Never fear. New York Times Supreme Court correspondent Adam Liptak has a solid thumbsucker in today's Grey Lady about the power disparity between large states and small in the U.S. Senate and the Electoral College.
The roads in Rutland are paved in gold, Liptak writes, while just over the border in Washington County, N.Y., "the landscape abruptly turns from spiffy to scruffy."
Why's that? Cuz our 625,000 residents have two U.S. senators, while New York's 19 million also have, um, two senators. So we get way more federal pork per capita. Which is a major bummer for them.
While the Great Compromise of 1787 isn't exactly breaking news, Liptak does a good job explaining how this intentionally unfair deal has only grown less fair for residents of large states and for the liberals who mostly live in them (crunchy Vermont being the exception). And the story includes a couple of tasty Vermont tidbits, such as these:
Vermonters have 30 times the voting power of New Yorkers in the U.S. Senate. That's the greatest disparity between neighboring states in the country. (The disparity between the most and least populated states, California and Wyoming, is twice that.)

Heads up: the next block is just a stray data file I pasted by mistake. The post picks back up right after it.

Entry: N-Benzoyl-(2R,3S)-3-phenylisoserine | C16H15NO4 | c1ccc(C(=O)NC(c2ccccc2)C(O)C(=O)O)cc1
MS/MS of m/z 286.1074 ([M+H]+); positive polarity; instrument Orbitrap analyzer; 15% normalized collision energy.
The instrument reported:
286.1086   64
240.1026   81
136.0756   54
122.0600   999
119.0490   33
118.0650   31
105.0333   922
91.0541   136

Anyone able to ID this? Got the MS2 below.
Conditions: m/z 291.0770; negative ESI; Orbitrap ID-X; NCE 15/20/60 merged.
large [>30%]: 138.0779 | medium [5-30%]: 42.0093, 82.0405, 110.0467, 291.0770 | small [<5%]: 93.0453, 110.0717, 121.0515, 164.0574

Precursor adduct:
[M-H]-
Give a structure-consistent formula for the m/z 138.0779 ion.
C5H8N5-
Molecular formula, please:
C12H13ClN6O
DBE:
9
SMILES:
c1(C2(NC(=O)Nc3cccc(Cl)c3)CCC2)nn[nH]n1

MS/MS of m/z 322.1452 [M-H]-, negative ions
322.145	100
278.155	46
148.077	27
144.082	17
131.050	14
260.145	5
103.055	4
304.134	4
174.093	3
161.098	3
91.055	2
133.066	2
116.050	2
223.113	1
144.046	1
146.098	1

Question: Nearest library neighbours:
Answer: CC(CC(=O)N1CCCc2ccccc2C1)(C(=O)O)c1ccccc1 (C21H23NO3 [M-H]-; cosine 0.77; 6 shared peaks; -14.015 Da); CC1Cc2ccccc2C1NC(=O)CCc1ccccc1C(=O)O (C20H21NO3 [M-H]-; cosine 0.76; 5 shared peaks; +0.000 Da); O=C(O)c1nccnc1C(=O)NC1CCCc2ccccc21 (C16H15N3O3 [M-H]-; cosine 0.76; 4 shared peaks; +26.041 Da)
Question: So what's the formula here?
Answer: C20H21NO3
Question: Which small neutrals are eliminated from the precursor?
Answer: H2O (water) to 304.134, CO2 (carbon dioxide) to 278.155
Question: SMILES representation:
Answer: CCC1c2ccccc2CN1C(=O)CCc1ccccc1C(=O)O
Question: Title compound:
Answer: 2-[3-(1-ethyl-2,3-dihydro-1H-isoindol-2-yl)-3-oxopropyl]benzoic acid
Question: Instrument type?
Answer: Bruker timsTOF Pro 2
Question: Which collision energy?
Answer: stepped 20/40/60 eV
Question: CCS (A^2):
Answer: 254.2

"Among the nation's five smallest states, only Vermont tilts liberal, while Alaska, Wyoming and the Dakotas have each voted Republican in every presidential election since 1968," Liptak writes.
The feds have spent $2500 per person in Rutland since 2009, compared with $600 per person in Washington County, N.Y.
Also worth checking out: The Times's hilare-lare infographic with a photo montage of 62 senators who represent one-fourth of the nation's population (there's Sen. Bernie Sanders in the upper-left-hand corner appearing to be blowing out a bunch of hot air) and another six senators who also represent one-fourth of the population. Check it here.
You can read Liptak's story in full here. Oh, and if any New Yorkers are reading this: Sorry, homies.